Germany arrests suspect in Bulgarian journalist murder

Cheryl Sanders
October 10, 2018

The minister said investigators had spoken to Marinova's family and friends and "there is no apparent link to her work".

The individual being held over the killing of Ms Marinova is a "Romanian citizen with a passport from Moldova", according to unconfirmed reports from Bulgaria's interior ministry broadcast on national radio.

On Tuesday, a Romanian suspect was arrested and later released in relation to Marinova's death.

"Shocked by horrific murder of investigative journalists Victoria Marinova in #Bulgaria", read a tweet from the Organization for Security and Co-operation in Europe.

Viktoria Marinova's body was found on Saturday in a park in the northern city of Ruse, near the River Danube.


He said Krassimirov, a resident of Ruse, had a criminal record for scrap metal theft.

Bulgarian Prime Minister Boyko Borisov said he is confident "it's a matter of time" before investigators uncover the culprit, according to state media.

After her death, prosecutors opened an investigation into GP Group, the private Bulgarian building company that Biro and Stoyanov spotlighted in their report, according to The Associated Press.

The brutal killing of 30-year-old Viktoria Marinova - who presented a current affairs talk programme called "Detector" for the small TVN television channel - shocked the country and drew global condemnation. It also ranks 111 out of 180 in terms of press freedom, the lowest in the European Union, according to Reporters Without Borders (RSF), a French organization devoted to the protection of journalists.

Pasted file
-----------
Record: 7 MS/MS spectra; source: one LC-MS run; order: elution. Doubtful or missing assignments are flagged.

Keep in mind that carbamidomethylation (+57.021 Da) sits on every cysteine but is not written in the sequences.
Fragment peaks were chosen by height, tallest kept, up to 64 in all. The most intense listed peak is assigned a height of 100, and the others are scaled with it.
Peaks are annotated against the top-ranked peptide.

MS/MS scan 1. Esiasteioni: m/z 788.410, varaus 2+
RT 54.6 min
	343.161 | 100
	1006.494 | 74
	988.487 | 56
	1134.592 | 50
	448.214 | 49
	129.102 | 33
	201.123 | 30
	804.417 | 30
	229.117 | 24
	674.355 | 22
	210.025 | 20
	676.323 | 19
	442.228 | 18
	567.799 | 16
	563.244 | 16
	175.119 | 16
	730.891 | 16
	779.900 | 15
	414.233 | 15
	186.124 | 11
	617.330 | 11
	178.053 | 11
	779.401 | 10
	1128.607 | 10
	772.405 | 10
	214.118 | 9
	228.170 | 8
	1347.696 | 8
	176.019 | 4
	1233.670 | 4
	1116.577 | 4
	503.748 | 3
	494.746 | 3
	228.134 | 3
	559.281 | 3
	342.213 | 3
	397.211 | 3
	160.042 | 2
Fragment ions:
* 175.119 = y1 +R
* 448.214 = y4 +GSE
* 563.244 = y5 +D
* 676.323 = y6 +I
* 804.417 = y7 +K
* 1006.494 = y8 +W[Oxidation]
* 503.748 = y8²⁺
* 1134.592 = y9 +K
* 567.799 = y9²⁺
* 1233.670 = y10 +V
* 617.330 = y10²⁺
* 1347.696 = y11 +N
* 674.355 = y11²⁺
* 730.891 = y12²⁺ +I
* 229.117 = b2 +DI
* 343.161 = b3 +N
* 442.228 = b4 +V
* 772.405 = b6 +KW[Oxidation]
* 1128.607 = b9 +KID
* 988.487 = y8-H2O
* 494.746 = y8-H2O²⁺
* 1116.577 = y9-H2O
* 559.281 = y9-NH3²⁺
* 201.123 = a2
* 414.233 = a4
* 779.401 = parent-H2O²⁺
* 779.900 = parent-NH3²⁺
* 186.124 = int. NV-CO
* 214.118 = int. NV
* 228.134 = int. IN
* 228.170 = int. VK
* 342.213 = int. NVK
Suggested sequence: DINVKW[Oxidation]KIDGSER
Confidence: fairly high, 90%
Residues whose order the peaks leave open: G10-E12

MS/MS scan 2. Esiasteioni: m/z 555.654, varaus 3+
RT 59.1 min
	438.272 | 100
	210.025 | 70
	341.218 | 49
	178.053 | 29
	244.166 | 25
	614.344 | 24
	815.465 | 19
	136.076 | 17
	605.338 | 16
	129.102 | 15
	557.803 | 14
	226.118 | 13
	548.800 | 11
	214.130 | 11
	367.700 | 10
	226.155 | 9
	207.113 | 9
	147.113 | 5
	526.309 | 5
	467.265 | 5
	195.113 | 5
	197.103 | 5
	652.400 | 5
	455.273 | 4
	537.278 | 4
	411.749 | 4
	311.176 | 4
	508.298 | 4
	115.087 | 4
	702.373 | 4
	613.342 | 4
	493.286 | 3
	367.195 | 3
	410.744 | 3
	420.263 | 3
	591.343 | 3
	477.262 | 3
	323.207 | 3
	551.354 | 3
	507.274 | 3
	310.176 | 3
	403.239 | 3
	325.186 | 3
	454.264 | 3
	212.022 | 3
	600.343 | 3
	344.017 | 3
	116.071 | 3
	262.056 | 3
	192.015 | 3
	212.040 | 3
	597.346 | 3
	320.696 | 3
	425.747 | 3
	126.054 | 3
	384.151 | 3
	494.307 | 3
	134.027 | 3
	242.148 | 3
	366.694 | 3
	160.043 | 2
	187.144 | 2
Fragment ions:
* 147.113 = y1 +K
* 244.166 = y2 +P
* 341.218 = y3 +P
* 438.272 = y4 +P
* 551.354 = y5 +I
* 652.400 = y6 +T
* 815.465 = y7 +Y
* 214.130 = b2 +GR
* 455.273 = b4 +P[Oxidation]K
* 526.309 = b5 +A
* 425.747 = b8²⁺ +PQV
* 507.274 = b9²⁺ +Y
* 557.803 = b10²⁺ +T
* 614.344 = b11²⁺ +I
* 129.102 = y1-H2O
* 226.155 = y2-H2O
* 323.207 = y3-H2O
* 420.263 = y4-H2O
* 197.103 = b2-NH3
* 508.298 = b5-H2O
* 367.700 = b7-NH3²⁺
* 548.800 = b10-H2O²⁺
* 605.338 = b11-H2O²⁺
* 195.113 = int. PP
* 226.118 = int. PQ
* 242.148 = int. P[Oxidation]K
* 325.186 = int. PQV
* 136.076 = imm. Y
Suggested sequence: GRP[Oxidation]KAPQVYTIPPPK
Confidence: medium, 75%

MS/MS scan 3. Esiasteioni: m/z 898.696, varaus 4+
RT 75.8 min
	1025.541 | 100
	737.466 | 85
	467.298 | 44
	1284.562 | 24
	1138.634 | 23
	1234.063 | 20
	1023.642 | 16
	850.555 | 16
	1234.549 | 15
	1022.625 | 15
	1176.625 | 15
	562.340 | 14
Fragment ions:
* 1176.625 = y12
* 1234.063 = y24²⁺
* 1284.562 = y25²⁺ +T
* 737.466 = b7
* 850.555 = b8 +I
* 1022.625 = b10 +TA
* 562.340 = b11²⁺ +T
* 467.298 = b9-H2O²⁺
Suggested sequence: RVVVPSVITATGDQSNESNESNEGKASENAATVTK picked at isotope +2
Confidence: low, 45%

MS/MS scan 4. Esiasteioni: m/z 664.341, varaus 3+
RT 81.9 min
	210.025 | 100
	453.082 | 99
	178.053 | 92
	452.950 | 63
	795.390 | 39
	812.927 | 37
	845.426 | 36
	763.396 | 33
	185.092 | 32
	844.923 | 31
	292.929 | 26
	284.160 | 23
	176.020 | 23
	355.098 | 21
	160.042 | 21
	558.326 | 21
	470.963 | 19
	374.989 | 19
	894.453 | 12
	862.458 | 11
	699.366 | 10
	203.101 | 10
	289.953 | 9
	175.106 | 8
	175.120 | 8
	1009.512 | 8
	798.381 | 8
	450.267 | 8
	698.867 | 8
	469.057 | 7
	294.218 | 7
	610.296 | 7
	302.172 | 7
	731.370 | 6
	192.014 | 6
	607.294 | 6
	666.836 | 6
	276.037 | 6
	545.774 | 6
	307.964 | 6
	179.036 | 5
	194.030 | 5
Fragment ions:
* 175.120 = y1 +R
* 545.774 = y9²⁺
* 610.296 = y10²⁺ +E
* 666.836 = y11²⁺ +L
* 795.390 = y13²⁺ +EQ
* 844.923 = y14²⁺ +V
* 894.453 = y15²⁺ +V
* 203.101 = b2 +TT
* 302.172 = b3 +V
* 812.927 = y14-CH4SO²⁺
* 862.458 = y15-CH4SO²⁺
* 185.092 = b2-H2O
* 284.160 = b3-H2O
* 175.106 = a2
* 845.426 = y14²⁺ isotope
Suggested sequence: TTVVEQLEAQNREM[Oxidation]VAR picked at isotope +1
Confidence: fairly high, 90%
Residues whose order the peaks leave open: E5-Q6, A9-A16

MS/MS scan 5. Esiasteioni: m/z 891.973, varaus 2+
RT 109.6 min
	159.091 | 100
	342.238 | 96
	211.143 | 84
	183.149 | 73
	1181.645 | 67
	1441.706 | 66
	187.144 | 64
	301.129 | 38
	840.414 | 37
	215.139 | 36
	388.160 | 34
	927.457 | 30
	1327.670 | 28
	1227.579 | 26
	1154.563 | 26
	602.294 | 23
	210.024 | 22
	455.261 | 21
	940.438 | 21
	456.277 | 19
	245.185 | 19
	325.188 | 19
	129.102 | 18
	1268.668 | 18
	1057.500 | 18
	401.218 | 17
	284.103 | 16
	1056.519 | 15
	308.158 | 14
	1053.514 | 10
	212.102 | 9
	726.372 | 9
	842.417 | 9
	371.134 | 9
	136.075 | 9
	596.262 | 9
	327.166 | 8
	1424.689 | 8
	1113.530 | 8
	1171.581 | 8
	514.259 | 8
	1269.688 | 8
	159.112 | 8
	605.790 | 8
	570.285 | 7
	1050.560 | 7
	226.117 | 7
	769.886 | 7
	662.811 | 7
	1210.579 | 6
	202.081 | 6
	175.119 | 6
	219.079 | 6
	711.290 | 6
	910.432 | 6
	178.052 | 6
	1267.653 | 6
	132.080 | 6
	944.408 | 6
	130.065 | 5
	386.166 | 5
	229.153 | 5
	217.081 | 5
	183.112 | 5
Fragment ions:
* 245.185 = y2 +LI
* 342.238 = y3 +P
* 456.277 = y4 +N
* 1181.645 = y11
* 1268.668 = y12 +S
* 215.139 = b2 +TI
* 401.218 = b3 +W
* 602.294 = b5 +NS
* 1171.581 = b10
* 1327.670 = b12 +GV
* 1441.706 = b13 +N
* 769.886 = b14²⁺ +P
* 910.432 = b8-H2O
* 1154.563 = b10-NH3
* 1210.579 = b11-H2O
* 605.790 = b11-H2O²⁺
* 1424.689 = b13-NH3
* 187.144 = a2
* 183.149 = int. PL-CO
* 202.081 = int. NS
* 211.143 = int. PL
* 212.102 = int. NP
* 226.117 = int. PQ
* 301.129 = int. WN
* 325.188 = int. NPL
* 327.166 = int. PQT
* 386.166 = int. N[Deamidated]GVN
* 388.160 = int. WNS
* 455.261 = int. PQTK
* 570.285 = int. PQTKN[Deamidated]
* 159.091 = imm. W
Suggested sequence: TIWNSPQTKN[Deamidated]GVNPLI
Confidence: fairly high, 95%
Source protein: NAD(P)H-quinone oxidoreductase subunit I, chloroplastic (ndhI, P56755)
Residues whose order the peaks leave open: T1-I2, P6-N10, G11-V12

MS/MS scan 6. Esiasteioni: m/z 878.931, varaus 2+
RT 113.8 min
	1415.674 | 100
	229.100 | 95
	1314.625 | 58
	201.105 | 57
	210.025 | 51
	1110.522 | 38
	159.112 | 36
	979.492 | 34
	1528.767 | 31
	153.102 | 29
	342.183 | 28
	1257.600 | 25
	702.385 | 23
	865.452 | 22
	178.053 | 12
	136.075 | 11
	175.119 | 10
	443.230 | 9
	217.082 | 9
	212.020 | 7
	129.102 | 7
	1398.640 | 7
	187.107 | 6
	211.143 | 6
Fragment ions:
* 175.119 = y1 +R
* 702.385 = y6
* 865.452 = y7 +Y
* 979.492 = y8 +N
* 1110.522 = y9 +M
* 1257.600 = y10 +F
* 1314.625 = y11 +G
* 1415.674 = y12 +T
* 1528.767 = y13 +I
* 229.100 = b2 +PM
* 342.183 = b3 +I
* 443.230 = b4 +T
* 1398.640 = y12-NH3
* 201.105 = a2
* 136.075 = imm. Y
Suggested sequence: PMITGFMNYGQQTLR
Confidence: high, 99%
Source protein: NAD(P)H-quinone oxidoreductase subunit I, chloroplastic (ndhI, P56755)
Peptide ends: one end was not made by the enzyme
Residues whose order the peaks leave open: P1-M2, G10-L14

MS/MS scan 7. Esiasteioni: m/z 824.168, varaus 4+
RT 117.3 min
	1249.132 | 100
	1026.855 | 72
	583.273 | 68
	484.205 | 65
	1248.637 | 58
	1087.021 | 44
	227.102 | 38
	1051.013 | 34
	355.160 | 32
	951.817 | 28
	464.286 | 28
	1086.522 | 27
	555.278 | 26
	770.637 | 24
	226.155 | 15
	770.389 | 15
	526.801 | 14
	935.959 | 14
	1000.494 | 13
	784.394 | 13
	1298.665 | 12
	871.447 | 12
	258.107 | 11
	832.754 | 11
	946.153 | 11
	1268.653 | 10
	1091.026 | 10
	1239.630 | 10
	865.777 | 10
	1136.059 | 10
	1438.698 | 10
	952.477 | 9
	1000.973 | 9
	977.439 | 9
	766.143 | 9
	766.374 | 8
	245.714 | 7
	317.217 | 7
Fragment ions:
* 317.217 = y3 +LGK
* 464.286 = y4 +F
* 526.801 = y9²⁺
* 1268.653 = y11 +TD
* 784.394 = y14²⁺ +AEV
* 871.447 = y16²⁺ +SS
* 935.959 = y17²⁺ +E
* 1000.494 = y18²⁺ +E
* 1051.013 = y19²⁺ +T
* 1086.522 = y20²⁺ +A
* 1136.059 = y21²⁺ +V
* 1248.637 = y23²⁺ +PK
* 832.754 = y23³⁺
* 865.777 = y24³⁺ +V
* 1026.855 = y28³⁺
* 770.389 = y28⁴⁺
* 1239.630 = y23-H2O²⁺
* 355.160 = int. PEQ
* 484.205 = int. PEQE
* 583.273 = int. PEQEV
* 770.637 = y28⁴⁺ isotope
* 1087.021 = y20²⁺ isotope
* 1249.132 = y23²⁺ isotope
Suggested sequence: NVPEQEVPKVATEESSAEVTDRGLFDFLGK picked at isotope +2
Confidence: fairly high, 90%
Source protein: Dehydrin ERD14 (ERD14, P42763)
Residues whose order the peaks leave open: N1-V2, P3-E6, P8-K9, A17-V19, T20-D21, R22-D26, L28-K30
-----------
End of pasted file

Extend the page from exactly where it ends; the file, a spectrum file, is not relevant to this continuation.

bTV, another Bulgarian broadcaster, reported that police found the journalist's phone in the suspect's apartment in Ruse.


In a recent program, she interviewed a Bulgarian journalist and one from Rise Romania, who had been temporarily detained in Bulgaria last month while conducting an investigation into a suspected EU-funds fraud.

The two investigative journalists were briefly detained in September while looking into the case. Last October, Daphne Caruana Galizia, one of Malta's best-known investigative journalists, was killed when a powerful bomb blew up her auto.

Even if Marinova's murder proves unrelated to her work, many local commentators were quick to point out that crimes against women are endemic in Bulgaria.

A Bulgarian investigative online media site has gone further, calling for an independent global inquiry, saying a Bulgarian investigation could be compromised by corrupt Bulgarian officials.

The Balkan nation joined the European Union in 2007 and was ranked 71st on Transparency International's corruption list a year ago.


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